The emirs have worsened the sectarian problems on which these paramilitaries thrive with haphazard interventions in regional conflicts, the latest in Yemen. Yet it surprises the Kuwaiti government that the Yemeni civil war, another conflict between Shias and Sunnis involving Iran and Hezbollah, may affect Kuwait.
On July 30, the Kuwaiti government arrested five men belonging to a clandestine Islamic State cell. These men, unlike the bomber of the Imam Jafar As Sadiq Mosque, were Kuwaitis.
The bombing was nothing new. It continued a tendency for decades of well-hidden sectarianism and terrorism to recur when Kuwaitis least expect. But when another Shia or Sunni terrorist organization strikes Kuwait City, perhaps the Kuwaiti government will react with less surprise. The emirs have experienced 30 years of it already.
“We must not forget that Kuwait, with its emir, and government, parliament, political and social forces, scholars, Sunnis, Shias, media, and people set forth a brilliant example in dealing with this incident,” Hezbollah chief Hassan Nasrallah said, referring to the June 26 bombing. “If only this example would be followed widely in all Arab and Islamic states.”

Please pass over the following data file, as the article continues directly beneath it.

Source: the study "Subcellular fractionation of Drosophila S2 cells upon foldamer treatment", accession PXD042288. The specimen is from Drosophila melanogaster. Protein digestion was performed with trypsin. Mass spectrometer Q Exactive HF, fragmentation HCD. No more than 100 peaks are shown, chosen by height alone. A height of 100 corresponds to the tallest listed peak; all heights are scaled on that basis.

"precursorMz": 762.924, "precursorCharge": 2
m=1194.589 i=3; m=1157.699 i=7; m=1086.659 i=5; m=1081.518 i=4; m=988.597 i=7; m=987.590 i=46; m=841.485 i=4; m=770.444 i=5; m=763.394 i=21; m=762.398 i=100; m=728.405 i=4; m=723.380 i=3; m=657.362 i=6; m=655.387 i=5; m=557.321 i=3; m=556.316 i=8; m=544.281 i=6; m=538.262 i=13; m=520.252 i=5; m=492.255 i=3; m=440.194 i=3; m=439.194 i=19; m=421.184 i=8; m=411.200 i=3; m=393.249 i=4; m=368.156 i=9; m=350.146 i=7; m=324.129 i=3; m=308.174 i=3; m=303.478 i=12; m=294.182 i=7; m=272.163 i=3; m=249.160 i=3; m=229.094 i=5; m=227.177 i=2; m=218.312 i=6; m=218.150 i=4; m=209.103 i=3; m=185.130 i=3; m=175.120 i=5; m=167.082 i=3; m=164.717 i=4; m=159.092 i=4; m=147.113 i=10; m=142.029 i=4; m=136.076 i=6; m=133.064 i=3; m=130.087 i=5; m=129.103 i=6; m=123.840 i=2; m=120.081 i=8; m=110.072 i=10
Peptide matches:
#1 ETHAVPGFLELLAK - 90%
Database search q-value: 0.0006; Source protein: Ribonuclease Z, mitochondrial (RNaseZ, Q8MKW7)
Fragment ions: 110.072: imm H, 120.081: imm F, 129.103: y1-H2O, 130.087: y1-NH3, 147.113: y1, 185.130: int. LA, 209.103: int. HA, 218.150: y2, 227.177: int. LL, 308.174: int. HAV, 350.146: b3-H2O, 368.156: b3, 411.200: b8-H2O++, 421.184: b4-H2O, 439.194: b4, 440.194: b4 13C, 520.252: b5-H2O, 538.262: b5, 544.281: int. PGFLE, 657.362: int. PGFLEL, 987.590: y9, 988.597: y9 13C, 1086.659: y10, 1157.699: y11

But Kuwait is an example of how to hide sectarianism and terrorism, not an example of how to stop it. The claims of Hezbollah — which itself bombed Kuwait in the past — mean little.
“Acts of terrorism are never expected — they are only acted on when an individual or a coalition wills it to be,” said student Evan Cosgrove, who traveled with Grisanti to Kuwait.
“When our group was in Kuwait, we drove past that mosque multiple times. Between museum visits and dewaniyas with locals, you think that a country like Kuwait is unaffected by Islamic extremism. However, just as this mosque bombing proved, no country or group of people are completely free from this idea.”